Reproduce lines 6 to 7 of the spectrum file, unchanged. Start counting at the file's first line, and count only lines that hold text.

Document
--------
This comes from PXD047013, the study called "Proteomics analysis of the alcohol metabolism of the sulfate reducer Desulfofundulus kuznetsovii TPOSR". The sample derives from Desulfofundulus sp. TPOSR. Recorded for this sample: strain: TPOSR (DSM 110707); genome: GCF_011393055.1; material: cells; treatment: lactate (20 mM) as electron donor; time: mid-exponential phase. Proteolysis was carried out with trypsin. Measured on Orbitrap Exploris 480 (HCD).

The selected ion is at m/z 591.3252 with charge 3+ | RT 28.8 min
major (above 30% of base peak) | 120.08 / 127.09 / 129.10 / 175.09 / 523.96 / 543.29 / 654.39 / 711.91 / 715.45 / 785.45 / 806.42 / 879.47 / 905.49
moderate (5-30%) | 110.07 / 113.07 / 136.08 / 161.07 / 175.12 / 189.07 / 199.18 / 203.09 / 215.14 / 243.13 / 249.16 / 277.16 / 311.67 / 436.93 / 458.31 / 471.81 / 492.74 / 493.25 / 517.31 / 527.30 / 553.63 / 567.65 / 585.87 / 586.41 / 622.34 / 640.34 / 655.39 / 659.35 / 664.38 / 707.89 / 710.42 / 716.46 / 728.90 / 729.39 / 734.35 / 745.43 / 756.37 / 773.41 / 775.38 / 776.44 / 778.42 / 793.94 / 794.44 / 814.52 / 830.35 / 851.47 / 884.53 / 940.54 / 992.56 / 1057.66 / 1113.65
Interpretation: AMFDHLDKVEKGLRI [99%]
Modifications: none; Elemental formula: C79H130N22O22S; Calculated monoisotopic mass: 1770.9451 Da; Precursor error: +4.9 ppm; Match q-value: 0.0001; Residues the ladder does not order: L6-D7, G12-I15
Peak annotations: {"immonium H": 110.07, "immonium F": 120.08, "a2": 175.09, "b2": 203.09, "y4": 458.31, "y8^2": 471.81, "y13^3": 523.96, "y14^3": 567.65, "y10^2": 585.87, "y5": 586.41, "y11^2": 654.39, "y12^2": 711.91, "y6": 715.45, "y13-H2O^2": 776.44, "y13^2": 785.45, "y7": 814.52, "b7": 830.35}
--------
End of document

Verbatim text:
Modifications: none; Elemental formula: C79H130N22O22S; Calculated monoisotopic mass: 1770.9451 Da; Precursor error: +4.9 ppm; Match q-value: 0.0001; Residues the ladder does not order: L6-D7, G12-I15
Peak annotations: {"immonium H": 110.07, "immonium F": 120.08, "a2": 175.09, "b2": 203.09, "y4": 458.31, "y8^2": 471.81, "y13^3": 523.96, "y14^3": 567.65, "y10^2": 585.87, "y5": 586.41, "y11^2": 654.39, "y12^2": 711.91, "y6": 715.45, "y13-H2O^2": 776.44, "y13^2": 785.45, "y7": 814.52, "b7": 830.35}